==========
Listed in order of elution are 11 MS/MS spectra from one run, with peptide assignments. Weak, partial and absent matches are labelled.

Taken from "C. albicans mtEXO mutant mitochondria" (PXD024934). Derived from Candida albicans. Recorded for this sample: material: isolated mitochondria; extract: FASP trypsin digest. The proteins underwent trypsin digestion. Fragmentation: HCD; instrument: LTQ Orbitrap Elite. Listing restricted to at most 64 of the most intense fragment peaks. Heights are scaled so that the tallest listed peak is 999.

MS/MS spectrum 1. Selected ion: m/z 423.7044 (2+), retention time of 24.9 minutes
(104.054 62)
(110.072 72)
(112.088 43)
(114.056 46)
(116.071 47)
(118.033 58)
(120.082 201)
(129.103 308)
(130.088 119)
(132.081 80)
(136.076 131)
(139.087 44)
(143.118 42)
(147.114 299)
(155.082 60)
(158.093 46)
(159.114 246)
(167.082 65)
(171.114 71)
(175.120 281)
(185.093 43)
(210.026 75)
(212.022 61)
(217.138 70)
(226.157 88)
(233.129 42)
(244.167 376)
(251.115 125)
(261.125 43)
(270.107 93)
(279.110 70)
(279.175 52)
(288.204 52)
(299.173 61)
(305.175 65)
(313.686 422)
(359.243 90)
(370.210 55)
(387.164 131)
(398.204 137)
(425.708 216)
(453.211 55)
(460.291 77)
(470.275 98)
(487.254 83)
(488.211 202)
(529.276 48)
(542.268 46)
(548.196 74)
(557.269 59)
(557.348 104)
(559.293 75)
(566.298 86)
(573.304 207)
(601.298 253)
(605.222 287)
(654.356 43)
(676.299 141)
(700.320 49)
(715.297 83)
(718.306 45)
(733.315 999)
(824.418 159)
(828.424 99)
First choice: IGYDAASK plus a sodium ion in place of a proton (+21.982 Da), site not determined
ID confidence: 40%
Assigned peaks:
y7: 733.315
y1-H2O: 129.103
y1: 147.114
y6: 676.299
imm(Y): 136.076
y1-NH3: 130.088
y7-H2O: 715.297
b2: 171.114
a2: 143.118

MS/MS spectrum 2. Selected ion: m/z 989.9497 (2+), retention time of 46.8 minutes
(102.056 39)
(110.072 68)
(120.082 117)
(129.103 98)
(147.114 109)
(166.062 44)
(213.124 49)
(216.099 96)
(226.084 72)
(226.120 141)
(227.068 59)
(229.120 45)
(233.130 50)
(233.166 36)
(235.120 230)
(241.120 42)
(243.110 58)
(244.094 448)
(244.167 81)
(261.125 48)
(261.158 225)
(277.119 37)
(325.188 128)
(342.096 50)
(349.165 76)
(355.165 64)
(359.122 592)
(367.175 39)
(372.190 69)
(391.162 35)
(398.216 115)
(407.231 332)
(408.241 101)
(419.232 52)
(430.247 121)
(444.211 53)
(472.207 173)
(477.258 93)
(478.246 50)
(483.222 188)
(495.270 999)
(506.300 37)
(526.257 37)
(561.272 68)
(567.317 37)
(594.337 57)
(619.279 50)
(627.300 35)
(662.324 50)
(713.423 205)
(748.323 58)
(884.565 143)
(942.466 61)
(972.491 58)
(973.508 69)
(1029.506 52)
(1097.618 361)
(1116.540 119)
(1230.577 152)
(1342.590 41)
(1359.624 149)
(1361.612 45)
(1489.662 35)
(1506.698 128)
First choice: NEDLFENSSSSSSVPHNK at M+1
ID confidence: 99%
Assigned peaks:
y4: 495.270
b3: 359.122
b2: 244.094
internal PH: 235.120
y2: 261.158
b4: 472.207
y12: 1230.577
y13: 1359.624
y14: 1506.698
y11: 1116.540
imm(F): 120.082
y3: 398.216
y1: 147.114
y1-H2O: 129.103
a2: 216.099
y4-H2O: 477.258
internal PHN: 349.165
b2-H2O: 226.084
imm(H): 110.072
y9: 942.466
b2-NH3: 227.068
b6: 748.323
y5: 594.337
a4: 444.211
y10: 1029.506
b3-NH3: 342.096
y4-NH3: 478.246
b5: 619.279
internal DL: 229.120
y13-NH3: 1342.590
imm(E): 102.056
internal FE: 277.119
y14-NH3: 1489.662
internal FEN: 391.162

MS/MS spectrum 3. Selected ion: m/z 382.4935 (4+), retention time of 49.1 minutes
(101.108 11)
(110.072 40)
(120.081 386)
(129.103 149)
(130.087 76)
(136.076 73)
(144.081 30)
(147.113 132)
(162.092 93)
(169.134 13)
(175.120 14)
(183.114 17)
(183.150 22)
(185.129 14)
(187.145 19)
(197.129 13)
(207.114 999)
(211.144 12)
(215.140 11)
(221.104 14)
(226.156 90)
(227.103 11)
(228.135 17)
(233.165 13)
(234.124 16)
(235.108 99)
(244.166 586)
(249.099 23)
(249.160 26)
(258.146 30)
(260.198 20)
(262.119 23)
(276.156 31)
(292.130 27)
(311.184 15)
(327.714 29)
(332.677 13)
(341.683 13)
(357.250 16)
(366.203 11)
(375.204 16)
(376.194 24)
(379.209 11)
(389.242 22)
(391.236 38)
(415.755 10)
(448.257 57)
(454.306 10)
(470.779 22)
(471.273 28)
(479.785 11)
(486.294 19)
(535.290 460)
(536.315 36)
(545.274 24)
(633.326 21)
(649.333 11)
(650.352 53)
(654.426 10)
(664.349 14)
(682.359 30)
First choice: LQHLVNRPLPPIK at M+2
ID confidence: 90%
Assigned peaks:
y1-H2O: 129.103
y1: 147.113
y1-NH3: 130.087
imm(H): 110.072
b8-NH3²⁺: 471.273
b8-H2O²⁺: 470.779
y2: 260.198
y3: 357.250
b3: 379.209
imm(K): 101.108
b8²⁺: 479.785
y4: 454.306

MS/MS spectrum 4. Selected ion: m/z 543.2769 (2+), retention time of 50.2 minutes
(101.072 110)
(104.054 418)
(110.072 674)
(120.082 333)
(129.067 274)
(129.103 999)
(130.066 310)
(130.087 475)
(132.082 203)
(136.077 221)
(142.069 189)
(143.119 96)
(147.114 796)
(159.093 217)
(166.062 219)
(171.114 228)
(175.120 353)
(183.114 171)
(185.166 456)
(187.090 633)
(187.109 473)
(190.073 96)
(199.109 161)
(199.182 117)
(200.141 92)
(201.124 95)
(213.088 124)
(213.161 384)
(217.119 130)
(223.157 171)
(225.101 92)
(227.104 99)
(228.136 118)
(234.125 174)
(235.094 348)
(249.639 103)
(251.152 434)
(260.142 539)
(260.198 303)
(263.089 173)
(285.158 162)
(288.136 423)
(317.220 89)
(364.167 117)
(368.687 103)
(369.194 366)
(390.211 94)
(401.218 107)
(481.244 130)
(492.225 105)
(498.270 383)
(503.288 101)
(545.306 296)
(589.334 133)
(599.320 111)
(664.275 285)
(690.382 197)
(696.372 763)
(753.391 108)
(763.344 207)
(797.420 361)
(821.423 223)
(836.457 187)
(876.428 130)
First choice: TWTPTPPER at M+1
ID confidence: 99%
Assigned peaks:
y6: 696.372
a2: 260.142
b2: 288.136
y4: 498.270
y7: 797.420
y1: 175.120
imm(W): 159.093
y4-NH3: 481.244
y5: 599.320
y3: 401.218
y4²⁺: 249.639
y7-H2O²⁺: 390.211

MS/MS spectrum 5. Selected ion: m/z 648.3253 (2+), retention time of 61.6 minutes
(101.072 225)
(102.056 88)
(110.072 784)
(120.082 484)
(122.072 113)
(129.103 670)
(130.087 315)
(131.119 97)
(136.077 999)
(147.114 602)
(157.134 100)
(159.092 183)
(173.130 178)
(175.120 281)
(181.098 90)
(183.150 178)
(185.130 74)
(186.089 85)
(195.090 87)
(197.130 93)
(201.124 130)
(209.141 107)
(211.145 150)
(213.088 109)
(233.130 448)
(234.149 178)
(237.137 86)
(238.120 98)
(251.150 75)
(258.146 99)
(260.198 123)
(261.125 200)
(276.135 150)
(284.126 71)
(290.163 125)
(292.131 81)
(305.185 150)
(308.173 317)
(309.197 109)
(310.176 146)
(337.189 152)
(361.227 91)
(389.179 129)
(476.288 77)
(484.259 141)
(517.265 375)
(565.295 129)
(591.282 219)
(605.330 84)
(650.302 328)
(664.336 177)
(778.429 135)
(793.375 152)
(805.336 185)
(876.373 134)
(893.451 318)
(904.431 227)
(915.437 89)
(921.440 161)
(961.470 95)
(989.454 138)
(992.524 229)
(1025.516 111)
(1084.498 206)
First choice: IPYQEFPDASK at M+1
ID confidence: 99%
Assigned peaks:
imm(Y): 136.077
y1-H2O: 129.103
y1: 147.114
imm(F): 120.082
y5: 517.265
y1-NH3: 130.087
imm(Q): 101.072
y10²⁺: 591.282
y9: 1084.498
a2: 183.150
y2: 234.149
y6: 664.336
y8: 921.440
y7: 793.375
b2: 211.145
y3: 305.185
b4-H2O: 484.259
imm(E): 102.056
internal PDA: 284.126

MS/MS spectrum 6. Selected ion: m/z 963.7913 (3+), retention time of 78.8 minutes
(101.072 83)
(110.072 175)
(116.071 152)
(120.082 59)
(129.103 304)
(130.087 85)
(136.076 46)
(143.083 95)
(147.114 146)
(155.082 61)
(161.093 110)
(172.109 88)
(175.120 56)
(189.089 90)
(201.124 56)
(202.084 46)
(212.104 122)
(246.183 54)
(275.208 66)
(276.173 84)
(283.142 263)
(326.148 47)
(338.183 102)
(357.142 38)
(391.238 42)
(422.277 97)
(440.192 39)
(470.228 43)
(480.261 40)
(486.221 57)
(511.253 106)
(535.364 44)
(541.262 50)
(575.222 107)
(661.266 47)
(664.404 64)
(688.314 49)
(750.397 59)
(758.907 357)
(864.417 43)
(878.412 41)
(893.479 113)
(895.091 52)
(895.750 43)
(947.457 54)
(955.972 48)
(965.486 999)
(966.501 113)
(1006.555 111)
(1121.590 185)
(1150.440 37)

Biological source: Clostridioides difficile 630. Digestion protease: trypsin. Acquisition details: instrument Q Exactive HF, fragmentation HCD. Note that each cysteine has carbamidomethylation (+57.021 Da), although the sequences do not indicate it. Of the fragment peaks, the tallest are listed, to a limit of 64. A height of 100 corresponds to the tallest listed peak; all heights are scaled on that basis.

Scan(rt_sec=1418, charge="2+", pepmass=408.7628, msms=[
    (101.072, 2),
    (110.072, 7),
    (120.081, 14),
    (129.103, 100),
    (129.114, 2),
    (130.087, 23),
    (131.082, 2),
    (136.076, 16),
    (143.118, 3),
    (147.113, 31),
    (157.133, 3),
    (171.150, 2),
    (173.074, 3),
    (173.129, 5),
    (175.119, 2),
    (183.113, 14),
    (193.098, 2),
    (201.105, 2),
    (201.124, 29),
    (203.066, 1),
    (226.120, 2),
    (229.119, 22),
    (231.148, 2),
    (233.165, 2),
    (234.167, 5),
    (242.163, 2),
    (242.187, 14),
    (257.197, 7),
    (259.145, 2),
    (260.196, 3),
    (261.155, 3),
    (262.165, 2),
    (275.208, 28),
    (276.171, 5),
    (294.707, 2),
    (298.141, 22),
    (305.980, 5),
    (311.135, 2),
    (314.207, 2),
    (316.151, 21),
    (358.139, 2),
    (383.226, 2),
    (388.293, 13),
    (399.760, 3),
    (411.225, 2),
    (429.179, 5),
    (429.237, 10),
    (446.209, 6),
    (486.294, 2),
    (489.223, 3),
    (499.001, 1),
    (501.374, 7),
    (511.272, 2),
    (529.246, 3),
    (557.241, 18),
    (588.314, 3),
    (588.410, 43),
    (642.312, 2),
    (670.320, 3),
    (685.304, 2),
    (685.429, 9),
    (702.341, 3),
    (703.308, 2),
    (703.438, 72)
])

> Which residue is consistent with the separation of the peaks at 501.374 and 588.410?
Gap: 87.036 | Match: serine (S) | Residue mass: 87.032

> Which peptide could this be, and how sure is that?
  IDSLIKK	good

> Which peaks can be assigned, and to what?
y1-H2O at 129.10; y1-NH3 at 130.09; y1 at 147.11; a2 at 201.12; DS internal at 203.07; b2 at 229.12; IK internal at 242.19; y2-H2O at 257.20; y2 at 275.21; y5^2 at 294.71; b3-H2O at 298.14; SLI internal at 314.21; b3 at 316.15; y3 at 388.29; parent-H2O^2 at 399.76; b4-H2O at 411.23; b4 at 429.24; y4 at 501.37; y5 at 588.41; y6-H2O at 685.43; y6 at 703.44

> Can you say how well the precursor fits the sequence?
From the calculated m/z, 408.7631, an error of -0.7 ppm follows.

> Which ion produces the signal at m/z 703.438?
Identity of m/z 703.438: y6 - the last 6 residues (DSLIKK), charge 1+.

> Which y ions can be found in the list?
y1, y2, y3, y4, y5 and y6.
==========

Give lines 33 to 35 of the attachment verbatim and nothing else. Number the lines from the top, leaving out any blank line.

(270.107 93)
(279.110 70)
(279.175 52)